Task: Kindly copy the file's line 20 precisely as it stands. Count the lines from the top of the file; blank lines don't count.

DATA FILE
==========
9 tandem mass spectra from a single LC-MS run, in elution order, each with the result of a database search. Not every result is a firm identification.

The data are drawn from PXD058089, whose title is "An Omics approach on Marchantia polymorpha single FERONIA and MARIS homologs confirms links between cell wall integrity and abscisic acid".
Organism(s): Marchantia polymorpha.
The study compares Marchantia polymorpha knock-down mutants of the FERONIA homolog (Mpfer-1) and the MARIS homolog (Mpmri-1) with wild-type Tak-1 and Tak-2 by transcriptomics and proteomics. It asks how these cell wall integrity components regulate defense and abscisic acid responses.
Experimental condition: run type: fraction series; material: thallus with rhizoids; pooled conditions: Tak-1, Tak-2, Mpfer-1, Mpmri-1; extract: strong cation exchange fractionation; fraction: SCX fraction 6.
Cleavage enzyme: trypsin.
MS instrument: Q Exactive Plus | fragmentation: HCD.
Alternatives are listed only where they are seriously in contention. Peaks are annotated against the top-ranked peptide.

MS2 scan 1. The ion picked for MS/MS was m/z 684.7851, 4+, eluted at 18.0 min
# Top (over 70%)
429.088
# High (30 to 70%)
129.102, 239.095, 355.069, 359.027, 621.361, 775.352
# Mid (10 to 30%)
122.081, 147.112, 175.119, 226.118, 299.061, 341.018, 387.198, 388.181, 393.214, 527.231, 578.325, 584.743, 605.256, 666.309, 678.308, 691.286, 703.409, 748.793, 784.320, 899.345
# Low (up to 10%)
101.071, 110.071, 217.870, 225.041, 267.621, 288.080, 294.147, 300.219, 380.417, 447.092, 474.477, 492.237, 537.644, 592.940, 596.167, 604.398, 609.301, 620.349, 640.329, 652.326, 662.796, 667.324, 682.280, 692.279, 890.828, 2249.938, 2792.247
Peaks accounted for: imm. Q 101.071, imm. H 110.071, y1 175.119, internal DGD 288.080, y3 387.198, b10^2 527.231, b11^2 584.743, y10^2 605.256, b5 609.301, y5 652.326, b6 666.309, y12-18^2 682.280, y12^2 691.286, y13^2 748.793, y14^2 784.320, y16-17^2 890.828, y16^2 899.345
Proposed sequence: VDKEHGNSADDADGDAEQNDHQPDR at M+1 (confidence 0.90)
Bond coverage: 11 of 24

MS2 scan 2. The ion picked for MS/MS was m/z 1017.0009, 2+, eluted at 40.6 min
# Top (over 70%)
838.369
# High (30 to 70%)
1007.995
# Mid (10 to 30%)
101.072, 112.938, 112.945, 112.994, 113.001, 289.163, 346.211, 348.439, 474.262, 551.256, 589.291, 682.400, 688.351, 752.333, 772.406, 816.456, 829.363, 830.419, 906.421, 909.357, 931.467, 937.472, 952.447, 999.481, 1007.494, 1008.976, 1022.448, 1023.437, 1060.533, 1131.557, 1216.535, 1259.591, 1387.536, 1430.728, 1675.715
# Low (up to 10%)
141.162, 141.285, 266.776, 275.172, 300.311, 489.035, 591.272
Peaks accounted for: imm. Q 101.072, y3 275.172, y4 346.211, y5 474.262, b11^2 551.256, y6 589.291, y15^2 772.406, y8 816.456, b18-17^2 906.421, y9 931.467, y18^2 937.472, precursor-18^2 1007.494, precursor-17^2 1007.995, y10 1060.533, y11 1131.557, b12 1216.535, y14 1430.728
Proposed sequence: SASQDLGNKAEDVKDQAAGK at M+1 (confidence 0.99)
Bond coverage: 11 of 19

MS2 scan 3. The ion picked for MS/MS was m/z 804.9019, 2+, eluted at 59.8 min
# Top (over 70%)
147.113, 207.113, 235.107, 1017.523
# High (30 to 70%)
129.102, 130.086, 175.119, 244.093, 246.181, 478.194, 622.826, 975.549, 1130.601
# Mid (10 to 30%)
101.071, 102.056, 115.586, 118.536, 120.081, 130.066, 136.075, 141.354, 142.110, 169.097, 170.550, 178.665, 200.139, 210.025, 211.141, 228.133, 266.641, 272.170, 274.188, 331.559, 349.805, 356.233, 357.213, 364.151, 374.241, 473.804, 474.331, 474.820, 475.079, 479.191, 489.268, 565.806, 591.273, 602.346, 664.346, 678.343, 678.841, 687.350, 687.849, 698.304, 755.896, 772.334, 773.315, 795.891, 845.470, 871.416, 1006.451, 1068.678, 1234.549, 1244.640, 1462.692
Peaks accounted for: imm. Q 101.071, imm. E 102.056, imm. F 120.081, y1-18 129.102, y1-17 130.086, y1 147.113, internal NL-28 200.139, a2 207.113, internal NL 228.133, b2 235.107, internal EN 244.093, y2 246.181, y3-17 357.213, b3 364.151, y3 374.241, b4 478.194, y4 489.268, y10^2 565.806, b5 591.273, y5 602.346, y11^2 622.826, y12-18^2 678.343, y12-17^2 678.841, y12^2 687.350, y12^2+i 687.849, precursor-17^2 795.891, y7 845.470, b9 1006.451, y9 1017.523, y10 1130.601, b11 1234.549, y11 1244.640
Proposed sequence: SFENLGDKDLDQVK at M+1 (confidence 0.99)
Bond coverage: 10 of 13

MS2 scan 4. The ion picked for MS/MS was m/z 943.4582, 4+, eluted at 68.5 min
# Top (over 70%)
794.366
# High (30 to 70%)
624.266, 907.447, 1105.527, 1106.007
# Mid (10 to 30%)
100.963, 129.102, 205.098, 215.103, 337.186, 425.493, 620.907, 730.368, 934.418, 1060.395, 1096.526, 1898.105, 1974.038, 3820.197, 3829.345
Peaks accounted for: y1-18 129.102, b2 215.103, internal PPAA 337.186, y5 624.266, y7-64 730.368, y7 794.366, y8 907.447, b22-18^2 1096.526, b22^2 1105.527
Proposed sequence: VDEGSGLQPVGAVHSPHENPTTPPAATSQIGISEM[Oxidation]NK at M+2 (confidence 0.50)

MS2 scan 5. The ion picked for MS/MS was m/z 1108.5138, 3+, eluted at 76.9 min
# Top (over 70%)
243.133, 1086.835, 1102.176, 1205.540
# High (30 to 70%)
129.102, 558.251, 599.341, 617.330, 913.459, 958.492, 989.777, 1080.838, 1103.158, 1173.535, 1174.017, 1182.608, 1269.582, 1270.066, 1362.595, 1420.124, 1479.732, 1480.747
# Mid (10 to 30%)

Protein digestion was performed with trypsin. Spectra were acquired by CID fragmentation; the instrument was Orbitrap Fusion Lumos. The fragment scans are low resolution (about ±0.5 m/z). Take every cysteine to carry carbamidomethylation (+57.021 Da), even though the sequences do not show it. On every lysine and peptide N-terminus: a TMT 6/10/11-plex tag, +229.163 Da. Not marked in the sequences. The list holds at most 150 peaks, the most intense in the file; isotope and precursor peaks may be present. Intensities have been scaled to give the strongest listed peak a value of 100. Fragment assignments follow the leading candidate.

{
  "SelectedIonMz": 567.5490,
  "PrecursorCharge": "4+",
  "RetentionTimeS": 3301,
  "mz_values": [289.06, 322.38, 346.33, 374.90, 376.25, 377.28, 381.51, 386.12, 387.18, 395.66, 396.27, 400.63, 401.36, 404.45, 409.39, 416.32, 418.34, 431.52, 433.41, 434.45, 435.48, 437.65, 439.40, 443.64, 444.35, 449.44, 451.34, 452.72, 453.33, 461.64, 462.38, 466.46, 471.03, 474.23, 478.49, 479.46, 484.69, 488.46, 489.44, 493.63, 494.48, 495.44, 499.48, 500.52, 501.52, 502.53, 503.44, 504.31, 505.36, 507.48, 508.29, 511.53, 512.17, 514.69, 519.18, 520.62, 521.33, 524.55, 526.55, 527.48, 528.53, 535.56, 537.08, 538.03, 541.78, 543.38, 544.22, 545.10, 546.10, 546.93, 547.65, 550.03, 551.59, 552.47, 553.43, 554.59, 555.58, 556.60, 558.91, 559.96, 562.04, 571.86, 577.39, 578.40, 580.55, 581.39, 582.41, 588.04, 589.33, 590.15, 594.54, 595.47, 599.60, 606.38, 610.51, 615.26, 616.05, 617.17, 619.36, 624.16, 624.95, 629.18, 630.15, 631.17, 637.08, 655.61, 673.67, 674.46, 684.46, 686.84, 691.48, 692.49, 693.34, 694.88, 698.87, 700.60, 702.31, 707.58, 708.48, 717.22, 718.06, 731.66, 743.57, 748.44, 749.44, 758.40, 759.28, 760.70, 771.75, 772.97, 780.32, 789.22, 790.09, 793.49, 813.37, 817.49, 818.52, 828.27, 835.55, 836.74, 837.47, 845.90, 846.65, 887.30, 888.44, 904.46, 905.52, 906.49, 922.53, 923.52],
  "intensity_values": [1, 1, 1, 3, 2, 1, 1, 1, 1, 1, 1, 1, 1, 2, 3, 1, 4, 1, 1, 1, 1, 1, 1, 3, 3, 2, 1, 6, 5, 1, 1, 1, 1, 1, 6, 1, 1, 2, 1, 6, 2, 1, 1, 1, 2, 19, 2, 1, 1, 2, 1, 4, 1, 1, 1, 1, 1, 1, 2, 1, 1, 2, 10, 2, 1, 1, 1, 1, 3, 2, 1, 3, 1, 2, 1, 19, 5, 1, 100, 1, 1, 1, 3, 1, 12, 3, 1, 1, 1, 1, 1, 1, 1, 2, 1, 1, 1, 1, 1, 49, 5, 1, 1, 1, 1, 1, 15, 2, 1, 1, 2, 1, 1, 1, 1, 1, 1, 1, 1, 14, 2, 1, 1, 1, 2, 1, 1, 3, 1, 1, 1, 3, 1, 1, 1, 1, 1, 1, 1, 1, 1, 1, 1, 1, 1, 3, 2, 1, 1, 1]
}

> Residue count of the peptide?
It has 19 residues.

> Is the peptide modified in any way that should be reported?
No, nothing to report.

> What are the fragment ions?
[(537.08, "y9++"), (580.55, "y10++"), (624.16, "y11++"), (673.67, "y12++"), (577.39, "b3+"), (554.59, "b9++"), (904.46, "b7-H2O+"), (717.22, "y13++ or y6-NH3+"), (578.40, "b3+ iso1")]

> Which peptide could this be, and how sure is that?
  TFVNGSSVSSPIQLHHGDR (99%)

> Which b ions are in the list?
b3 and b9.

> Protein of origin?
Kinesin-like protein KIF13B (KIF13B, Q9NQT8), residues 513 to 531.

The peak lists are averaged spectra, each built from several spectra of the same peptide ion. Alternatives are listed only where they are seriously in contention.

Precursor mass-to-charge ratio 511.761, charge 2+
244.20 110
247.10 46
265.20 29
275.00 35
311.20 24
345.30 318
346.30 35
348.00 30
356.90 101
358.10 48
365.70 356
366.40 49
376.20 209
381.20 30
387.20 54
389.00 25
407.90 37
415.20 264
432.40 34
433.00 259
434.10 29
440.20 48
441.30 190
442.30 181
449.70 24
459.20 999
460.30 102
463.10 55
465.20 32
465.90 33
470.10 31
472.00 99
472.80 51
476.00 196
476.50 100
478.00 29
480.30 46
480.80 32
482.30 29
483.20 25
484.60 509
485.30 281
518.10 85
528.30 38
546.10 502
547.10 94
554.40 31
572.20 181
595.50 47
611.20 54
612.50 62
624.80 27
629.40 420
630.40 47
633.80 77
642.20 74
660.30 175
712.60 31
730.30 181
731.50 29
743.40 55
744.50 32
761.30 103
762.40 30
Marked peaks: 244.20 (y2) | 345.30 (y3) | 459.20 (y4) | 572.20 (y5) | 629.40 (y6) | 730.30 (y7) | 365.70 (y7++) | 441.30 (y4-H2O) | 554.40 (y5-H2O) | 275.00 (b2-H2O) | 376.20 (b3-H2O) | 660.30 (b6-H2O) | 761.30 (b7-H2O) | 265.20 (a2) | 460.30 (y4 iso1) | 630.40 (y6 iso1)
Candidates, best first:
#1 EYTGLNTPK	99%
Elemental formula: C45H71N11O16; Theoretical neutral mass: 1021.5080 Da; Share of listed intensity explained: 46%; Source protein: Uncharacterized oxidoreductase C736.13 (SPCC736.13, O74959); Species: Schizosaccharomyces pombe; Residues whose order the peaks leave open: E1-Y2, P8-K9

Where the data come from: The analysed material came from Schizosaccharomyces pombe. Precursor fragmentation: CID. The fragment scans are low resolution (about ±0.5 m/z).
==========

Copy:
Bond coverage: 11 of 24